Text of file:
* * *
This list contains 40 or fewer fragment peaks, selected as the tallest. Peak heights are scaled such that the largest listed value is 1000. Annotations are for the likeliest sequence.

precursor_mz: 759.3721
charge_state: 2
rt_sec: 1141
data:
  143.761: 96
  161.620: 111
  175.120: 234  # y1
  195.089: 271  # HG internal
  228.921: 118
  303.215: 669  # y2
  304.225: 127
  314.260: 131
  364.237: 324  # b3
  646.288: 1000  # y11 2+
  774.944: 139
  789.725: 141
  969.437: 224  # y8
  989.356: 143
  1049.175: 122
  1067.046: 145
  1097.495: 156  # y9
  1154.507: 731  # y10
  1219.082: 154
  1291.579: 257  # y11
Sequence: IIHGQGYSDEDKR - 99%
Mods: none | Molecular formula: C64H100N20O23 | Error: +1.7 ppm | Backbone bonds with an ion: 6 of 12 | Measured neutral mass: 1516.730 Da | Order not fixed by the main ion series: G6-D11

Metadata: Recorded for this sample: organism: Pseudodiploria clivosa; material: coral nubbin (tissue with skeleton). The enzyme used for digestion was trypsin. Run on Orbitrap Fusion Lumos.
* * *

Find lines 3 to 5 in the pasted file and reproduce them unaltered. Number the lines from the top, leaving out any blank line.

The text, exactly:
charge_state: 2
rt_sec: 1141
data: